Still, I don't hate it: in fact, I like how it obscures a little bit how every era visited in these films so far is, in fact, kind of dystopian in its own way, whether it's the quiet desperation of the original 1985, the casual brutality of 1955, or even the seemingly-awesome future of 2015—which is characterized, however subtly, as a tyrannical police state with hardly any jobs, and where nostalgia, corporations, and regurgitated pop culture are the only things keeping society going at all.

Isn't it just our luck that the only things the Two Bobs get wrong are the things we actually want?

There's so much cynicism buried underneath the flash of these films: only in a universe finely-tuned by time travel is "happiness" or "justice" even a possibility for the McFlys—or, really, just about anybody.  But then, it's hardly cynicism that makes Part II such a deeply enjoyable film: like I said over a thousand words ago, that's how it goes about the business of being a sequel.

Of course, because it's Robert Zemeckis, it still depends incredibly heavily upon all those surface elements that tend to make Zemeckis' mature work so gloriously dazzling.  This includes the broad comedy, of course, and Part II has that in spades.  But there was hardly a movie Zemeckis made from Rabbit onward that failed to push the technological envelope of cinema in some way, and, Part II is certainly no exception to that trend, either.  It expands the capabilities of movie magic in its bigger moments, naturally—the effects in this film hold up remarkably, astonishingly well, even in ways that its contemporary, and fellow ILM effort, Indiana Jones and the Last Crusade, absolutely don't.  And it expands them in its smallest moments, too.  So, while I recognize that I might possibly be the biggest sucker on Earth for splitscreen effects, the sophisticated motion-control cinematography that permits Marty and Doc's temporal doppelgangers (not to mention Marty's apparently-cloned offspring) to coexist with our heroes in tandem with a moving camera is frankly stunning.  (And that's still true, even though you can often see the seams when you're looking for them—as I, personally, always do when I'm confronted with such gorgeous, gorgeous trickery.)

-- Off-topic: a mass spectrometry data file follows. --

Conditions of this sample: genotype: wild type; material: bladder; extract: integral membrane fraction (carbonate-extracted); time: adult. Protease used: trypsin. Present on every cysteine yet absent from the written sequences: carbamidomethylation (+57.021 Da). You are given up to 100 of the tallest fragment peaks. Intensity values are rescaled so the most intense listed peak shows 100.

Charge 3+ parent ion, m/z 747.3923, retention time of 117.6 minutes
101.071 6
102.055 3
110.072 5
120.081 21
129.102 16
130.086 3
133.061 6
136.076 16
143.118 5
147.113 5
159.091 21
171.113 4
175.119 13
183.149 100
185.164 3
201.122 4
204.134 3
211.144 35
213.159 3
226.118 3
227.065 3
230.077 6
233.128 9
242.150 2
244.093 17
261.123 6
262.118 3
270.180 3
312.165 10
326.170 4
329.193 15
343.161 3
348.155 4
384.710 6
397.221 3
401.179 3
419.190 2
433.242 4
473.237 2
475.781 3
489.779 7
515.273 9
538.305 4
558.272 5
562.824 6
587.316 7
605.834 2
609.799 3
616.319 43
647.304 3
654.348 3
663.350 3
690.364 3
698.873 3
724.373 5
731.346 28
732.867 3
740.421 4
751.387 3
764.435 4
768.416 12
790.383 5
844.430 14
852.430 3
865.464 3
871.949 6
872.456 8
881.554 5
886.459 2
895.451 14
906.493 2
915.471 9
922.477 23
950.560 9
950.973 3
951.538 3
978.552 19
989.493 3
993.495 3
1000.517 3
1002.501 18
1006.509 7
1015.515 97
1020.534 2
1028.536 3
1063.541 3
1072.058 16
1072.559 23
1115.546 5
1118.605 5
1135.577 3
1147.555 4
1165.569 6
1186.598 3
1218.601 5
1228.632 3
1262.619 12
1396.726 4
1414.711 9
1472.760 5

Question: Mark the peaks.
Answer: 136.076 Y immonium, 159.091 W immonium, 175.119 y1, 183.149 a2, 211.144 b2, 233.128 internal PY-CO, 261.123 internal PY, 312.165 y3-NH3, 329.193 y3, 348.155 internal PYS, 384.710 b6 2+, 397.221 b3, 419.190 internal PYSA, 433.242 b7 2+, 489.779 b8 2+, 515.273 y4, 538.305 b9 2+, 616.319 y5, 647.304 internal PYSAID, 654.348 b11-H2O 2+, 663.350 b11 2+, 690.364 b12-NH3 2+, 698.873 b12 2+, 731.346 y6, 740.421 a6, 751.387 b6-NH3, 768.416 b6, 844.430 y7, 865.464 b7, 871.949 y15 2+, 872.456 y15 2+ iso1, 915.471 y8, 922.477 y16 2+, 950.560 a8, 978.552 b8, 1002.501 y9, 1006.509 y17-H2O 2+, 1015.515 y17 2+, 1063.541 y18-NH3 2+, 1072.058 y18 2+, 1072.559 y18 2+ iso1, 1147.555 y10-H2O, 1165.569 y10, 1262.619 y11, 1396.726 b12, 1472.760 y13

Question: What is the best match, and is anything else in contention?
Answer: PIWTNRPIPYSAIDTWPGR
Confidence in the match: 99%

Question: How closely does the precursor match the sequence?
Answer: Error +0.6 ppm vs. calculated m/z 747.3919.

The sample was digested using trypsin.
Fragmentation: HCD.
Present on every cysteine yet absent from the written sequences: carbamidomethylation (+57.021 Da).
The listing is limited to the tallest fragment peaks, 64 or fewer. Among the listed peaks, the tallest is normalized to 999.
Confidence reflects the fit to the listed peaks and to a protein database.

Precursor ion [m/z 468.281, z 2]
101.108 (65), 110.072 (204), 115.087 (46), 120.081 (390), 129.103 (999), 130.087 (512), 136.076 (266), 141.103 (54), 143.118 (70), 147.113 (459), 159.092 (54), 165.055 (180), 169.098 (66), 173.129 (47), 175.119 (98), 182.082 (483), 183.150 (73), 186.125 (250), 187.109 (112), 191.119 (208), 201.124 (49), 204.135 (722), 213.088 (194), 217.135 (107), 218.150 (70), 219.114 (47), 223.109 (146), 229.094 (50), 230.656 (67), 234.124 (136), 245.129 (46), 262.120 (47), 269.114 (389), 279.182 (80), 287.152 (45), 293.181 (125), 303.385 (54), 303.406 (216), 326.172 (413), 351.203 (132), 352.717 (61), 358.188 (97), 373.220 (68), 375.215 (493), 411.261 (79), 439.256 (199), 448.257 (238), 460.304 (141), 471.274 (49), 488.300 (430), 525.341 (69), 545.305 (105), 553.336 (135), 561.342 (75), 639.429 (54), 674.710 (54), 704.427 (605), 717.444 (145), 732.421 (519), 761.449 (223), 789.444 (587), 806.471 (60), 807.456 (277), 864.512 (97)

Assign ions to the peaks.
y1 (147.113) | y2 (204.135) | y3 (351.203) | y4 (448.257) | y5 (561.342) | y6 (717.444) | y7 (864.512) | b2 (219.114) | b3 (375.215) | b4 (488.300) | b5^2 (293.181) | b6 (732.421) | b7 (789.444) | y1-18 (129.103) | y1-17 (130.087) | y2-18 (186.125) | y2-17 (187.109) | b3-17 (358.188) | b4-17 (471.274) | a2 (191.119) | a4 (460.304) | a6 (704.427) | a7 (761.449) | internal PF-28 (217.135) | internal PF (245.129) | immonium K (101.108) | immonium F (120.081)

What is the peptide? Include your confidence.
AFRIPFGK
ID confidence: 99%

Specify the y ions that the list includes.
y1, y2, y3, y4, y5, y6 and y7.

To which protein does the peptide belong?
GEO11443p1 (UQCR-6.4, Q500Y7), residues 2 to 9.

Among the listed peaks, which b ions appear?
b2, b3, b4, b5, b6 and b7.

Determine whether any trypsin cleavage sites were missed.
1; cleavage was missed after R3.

Either way, the effects are only what makes Part II's biggest coups possible; it's at the conceptual level where it really shines.  Part II, you see, is fundamentally guilty of all the sins we usually condemn sequels for: it is slavishly bound to what's come before, and it has a marked tendency to simply replay the thrills of the original, only this time bigger, gaudier, and with a lot more money thrown into it.  But Zemeckis knows this, so when Part II is content to operate in this mode—as in the hoverboard chase in 2015—it succeeds simply by being so damned good at it.

When we arrive in 1955, though, that's when Part II gets weird, indeed, almost metafictional: it finds Zemeckis and Gale remaking their first movie within the confines of their sequel, with the first film sometimes literally playing out in the background (hell, sometimes even in the foreground), all while we approach the old story from a completely different angle, the new adventure interwoven into the very fabric of the original.  Thus, much as in a lesser sequel, we do indeed get the exact same thing we got before.  The huge difference with Back to the Future Part II is that while we get everything that happened already, we're also getting everything that hadn't happened yet.  I've surely gone on long enough about just how grotesquely misshapen the nuts-and-bolts of time travel is in these movies; but even then, I just can't escape the sensation that this movie is the reason why SF writers ever came up with the idea in the first place.  For it truly has it all: magnificent glimpses of the future and the past; complicated and self-abnegating timelines; and, above all, the kind of automatic, organic self-reflexivity that only stories about time travel could possibly gain access to.

Hence the biggest problem with Part II isn't even properly a part of it.  It's that, no matter how tantalizing this film's shocking ending might bethe simultaneously-shot Part III wasn't even going to try to push Part II's experiment any further.  Instead, the concluding chapter of the Back to the Future trilogy would concern itself exclusively with what SF writers, I'm afraid, actually invented time travel fornamely, dicking around in period dress, and (not to make too awful of a pun out of it) killing time.

Score:  10/10